J Hu and MP Wellman

Journal of Machine Learning Research, 4:1039–1069, 2003.
Copyright © 2003 Hu and Wellman.


We extend Q-learning to a noncooperative multiagent context, using the framework of general-sum stochastic games. A learning agent maintains Q-functions over joint actions, and performs updates based on assuming Nash equilibrium behavior over the current Q-values. This learning protocol provably converges given certain restrictions on the stage games (defined by Q-values) that arise during learning. Experiments with a pair of two-player grid games suggest that such restrictions on the game structure are not necessarily required. Stage games encountered during learning in both grid environments violate the conditions. However, learning consistently converges in the first grid game, which has a unique equilibrium Q-function, but sometimes fails to converge in the second, which has three different equilibrium Q-functions. In a comparison of offline learning performance in both games, we find agents are more likely to reach a joint optimal path with Nash Q-learning than with a single-agent Q-learning method. When at least one agent adopts Nash Q-learning, the performance of both agents is better than using single-agent Q-learning. We have also implemented an online version of Nash Q-learning that balances exploration with exploitation, yielding improved performance.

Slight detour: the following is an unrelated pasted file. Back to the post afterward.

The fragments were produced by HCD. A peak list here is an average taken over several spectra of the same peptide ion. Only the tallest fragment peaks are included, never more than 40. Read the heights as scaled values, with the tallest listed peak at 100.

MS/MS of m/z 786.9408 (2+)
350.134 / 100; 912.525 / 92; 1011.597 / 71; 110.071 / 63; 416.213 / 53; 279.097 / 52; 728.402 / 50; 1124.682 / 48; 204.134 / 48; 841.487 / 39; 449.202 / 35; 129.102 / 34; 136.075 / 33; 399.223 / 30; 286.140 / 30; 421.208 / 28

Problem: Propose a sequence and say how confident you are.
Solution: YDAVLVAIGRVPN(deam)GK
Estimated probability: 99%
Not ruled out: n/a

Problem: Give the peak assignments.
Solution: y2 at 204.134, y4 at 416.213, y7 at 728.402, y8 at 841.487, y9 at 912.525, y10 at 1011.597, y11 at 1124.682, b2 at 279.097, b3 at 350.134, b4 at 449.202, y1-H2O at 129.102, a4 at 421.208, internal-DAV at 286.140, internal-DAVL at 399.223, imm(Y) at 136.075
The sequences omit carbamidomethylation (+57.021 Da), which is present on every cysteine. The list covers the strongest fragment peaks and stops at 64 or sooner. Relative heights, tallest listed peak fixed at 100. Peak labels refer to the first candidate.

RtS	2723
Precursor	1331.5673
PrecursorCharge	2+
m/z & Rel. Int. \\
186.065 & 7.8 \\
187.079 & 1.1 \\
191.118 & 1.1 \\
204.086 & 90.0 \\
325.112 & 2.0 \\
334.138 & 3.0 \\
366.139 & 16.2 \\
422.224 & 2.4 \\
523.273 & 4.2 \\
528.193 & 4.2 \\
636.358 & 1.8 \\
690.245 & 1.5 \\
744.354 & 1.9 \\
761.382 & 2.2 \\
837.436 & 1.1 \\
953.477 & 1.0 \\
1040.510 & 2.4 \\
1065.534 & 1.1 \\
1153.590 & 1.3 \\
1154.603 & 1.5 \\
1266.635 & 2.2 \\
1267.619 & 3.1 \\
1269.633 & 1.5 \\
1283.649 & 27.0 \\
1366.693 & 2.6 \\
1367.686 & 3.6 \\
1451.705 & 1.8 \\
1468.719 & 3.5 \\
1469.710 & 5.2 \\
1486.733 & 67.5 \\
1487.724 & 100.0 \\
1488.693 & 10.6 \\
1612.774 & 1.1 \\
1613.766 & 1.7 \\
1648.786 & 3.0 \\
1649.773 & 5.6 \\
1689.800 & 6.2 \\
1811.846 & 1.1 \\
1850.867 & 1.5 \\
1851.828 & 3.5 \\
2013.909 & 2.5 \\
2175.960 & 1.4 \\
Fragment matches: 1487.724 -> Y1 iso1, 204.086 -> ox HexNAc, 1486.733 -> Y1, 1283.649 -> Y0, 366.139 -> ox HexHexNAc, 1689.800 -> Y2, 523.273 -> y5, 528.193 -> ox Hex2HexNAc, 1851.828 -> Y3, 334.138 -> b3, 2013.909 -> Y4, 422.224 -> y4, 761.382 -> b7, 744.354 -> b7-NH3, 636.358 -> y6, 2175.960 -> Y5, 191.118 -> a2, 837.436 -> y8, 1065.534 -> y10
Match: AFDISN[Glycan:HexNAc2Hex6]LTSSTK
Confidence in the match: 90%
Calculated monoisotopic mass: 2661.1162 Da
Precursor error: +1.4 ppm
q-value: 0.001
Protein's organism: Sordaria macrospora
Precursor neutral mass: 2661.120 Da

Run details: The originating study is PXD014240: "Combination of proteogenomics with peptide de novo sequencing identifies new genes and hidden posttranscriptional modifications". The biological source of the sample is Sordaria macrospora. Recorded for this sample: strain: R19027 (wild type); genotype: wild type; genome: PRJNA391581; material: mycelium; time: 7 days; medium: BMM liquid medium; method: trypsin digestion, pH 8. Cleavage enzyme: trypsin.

Revised and extended version combining material from two prior conference papers:

  • Multiagent reinforcement learning: Theoretical framework and an algorithm (J Hu and MP Wellman). In Fifteenth International Conference on Machine Learning, pages 242–250, July 1998.
  • Experimental results on Q-learning for general-sum stochastic games (J Hu and MP Wellman). In Seventeenth International Conference on Machine Learning, pages 407–414, June 2000.